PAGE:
PLANET OF THE APES (1968)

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A trilogy of films with groundbreaking visual effects and tour de force acting from a certain Andy Serkis has just ended.  Before that was some hokey sequels and a disastrous reboot from Tim Burton.  Before all that though, was the original story of highly intelligent apes.  Dated now, bordering on hilarious (TAKE YOUR STINKING PAWS OFF ME YOU DAMN, DIRTY APE), but the look of the apes when first released must have been an incredible sight.  The first shot of an ape riding a horse and holding a semi automatic is jaw dropping.  The ending as well still sends shivers down your spine when Charlton Heston, an astronaut who thinks his crew has crash landed on another planet, realises he’s been on Earth all along.  Although time has not been kind to the original Planet Of The Apes, the legacy of the movie hasn’t wavered an inch, and people are still beating their chests for more primate goodness.

ONCE UPON A TIME IN THE WEST (1968)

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The sound of a harmonica and the wild west go hand in hand.  Thanks to this epic spaghetti western.  No film set in this era has even come close to the ingenious movie making of Once Upon A Time In The West.  Instead of cowboys chasing Indians and damsels tied to railroad tracks, it’s a darker approach, throwing the textbook in the air and gunning  it down with a six-shooter.  The Good, The Bad And The Ugly was kids stuff compared to this.  Scenes are slow but never dull.  With smooth camera work and the use of sound to rank up the tension (or not in one cases to signify there’s danger afoot), Sergio Leone lets the scene speak for itself, allowing us to take in every detail of the barren but beautiful setting.  Showdowns are even more effective too, with close-ups of the eyes, and the twitching of hands as they draw what could be their final shot.  Starring Henry Fonda, the cold-blooded killer who isn’t afraid of shooting little kids.  Alongside him is Charles Bronson, the mysterious Harmonica-playing cowboy that’s quick with a gun.  Last but not least, the irresistible Claudia Cardinale who looks like anything but a poor defenseless woman.   Incorporating the sweeping score of Ennio Morricone as we ride along Flagstone, all this helps cement this incredible film in the history pages as the finest western ever made.  Don’t believe me?  Ask legendary and influential directors Martin Scorcese, George Lucas and Quentin Tarantino.   All sing Leone’s movie praises.  You can’t watch a Tarantino film without it being a direct influence to Once Upon A Time.  If you walk in a Saloon bar and hear a harmonica in the corner, I suggest you turn back where you came from, partner.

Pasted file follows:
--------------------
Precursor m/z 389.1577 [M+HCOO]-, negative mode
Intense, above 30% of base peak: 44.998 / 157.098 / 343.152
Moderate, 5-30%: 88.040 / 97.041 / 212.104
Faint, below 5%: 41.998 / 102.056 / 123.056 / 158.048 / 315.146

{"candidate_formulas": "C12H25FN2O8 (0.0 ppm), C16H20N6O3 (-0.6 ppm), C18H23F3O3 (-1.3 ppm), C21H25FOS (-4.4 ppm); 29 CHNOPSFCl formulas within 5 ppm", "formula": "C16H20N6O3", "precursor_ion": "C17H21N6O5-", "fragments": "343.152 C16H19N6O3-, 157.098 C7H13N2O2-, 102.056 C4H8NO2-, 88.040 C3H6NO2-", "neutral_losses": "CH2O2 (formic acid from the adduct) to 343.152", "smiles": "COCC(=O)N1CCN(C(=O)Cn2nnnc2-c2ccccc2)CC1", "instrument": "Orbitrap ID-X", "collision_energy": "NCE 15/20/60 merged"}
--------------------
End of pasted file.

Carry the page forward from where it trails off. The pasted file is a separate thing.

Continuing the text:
Do you think these are the best films of the sixties?

What should be replaced?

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By George Millard